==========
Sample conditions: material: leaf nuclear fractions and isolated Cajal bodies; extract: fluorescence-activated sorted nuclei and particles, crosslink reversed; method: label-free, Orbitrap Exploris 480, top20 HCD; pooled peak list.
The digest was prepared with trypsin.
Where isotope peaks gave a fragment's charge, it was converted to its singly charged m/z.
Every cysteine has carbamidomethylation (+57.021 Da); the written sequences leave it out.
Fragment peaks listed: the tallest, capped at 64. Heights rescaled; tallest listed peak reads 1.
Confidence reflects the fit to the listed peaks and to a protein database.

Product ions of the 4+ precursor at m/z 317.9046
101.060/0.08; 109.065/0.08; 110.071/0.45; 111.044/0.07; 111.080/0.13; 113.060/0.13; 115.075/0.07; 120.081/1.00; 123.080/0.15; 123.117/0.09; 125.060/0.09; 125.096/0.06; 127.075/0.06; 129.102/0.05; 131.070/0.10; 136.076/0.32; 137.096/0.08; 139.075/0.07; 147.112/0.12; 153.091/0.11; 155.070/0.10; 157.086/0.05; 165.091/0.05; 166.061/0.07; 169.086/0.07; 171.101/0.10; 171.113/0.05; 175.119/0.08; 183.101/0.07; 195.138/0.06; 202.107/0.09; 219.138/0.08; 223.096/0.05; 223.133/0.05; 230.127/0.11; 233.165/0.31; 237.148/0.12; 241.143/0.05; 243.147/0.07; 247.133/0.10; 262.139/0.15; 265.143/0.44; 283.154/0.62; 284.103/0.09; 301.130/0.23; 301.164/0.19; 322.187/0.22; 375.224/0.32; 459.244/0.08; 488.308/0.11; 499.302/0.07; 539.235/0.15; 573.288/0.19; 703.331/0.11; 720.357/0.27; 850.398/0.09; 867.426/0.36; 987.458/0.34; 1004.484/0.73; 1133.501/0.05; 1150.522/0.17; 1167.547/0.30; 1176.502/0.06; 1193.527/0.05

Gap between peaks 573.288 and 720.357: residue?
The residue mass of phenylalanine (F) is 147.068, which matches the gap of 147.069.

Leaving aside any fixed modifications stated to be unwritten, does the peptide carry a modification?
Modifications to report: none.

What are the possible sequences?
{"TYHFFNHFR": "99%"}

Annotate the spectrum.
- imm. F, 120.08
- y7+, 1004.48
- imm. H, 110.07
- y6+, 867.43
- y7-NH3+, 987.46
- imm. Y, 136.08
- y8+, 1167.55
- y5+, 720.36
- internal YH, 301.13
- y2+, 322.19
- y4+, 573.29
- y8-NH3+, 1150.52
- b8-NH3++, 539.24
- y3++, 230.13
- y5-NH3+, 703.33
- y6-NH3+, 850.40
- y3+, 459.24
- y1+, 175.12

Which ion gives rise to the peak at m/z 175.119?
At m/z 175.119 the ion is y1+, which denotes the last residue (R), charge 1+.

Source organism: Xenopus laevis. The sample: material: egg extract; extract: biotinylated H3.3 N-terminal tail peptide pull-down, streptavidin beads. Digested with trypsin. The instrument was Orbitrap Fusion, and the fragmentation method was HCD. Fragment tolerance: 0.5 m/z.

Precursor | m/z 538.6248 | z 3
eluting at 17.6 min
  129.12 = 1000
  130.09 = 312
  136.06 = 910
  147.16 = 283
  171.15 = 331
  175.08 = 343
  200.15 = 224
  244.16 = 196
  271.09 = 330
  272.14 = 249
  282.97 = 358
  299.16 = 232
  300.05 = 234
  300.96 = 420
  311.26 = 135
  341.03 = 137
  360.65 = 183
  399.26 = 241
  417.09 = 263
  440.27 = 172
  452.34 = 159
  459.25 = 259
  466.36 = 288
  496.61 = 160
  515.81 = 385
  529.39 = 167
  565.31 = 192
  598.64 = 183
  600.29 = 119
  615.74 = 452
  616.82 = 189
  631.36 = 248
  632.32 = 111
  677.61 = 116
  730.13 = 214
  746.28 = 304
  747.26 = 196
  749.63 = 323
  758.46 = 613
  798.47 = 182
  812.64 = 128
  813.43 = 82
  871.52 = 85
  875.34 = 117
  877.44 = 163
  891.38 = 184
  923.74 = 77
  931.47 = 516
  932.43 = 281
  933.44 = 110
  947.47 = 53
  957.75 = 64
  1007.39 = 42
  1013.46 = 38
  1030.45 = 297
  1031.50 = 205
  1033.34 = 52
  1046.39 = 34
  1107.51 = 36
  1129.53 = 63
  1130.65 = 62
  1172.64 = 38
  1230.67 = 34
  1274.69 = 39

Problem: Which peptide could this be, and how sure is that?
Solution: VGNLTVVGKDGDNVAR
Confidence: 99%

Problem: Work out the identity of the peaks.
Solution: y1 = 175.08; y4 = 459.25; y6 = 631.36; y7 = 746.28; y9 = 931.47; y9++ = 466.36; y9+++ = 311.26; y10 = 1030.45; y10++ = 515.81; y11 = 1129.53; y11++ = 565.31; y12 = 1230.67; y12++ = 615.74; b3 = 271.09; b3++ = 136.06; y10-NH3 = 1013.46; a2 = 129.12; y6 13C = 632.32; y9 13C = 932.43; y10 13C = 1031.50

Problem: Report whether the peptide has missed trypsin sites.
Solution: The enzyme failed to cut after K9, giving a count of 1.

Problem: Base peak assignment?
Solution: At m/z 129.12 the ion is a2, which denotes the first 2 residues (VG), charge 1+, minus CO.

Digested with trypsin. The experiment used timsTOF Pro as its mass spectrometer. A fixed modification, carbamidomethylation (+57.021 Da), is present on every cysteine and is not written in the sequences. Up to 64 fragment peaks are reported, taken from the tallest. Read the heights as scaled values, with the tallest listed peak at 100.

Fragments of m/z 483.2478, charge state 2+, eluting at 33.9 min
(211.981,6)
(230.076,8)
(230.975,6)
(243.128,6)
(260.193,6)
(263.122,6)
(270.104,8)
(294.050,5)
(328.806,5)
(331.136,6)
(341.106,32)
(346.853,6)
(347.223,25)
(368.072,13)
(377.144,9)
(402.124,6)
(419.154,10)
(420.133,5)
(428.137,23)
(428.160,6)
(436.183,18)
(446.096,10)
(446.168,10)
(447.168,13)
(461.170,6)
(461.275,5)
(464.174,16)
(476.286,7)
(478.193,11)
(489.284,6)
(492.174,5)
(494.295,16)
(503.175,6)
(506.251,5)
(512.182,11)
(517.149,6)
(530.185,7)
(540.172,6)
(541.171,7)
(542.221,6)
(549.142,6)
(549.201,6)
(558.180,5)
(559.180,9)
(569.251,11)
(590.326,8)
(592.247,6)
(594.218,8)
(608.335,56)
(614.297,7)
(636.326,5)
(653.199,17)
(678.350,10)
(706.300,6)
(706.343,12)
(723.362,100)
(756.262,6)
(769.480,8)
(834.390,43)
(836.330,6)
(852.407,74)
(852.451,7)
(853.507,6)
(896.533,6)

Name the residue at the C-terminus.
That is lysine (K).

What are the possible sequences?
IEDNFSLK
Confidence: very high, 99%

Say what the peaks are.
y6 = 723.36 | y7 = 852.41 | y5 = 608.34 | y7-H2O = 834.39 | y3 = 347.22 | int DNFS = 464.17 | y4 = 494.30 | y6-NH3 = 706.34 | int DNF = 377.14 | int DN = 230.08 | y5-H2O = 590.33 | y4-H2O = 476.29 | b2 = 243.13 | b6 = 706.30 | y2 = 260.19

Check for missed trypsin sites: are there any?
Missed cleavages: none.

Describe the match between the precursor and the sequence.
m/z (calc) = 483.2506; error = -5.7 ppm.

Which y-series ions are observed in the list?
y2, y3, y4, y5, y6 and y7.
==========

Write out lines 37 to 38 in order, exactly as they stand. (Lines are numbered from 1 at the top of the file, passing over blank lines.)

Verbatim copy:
Precursor | m/z 538.6248 | z 3
eluting at 17.6 min